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The Southern Ocean officially doesn’t exist anymore: the hydrological authorities redefined it out of existence. But sailors still know the body of water south of New Zealand, the Cape of Good Hope and Cape Horn, and stretching as far as Antarctica, as the Southern Ocean. And a fearsome place it sounds. The ‘roaring forties’ sounds bad enough, but the ‘screaming sixties’ is something else again. I know that it is supposedly the wind that is screaming, but I’m pretty sure that if I was there, the wind would have competition.
Matt Vance is a sailor who is much more at home in the deep south than most people. He is an expedition guide, and has ferried tourists, bird-watchers, artists and writers to many of the lonely places in this remote area. This book collects the stories he has heard, and the experiences he has enjoyed, and at times endured. Most recently he has guided participants in the Artists to Antarctica programme.
Just the names summon up awe: the Bounty Islands, South Georgia, Auckland Island, and Campbell Island – the list goes on. People will only have heard of most of these places from weather forecasts, disaster reports and reading about the explorers of the ‘heroic age’, like Amundsen, Shackleton and Scott. Cold, barren, wind-swept, dangerous places are challenged by sailors, ornithologists, geologists, climate scientists, artists and writers. Starting on a Russian icebreaker running Southern Ocean expeditions, Vance has spent a great deal of time on the sub-Antarctic islands, and on the ice.
The author gives his own account of this region, and also introduces us to many of the other characters who have made their mark on, and been marked by, this remote and frightening part of the world. Explorers are there of course. So are sailors in small boats, and large ones. The story of the coast watchers during the Second World War (total sighting in 12 months: 2 ships, both ours), and their contributions not only to defence but to science, cast an interesting light on NZ’s attitudes during the war.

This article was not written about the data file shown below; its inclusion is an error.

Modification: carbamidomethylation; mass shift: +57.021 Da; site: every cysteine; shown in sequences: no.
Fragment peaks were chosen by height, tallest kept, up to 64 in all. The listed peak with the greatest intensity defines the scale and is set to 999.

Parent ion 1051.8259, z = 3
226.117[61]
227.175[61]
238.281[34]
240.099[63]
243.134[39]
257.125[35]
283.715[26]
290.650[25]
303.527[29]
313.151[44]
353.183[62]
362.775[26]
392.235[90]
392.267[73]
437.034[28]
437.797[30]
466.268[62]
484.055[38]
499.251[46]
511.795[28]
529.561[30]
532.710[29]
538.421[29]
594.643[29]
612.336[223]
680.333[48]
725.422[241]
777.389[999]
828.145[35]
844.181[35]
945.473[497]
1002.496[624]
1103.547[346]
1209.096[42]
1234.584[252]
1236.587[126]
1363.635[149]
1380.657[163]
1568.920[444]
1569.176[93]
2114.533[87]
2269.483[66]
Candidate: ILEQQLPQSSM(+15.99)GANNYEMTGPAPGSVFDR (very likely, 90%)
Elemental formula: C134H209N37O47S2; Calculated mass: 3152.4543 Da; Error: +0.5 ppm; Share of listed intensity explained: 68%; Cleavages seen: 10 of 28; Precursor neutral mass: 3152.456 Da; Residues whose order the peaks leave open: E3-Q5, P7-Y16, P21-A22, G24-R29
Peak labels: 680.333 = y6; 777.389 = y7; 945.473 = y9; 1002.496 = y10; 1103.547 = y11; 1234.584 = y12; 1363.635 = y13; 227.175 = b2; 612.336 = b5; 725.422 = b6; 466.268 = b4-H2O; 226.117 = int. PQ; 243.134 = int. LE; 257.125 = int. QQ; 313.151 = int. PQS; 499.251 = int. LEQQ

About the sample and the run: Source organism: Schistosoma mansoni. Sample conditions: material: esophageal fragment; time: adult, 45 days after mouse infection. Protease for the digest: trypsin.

Solo sailors feature, as do bird watchers and conservators. What drives a person to spend many months alone, at sea in the worst conditions on earth, in constant danger? Vance tells their story and guides the reader to some understanding of the passions and obsessions that drive these sailors, and graphically describes some of their adventures.
As well as the sub-Antarctic islands Vance has taken expeditions to Antarctica itself, and he tells the stories of the well-known explorers of a hundred or more years ago as if he was there. In doing so he casts new light on them, their motives, and the challenges that they faced. He is able to write as one who has faced similar challenges – albeit with better equipment and much more back-up – and the empathy he has with them shows in the writing.
There are some nice photos to accompany the text, although their reproduction is sometimes a little murky. There are maps too: thank goodness. Vance tells these stories concisely and vividly, and paints a fine word picture of this world that few of us will ever experience.
Reviewed by Gordon Findlay
Ocean Notorious: Journeys to lost and lonely places of the deep south
by Matt Vance
Published by Awa Press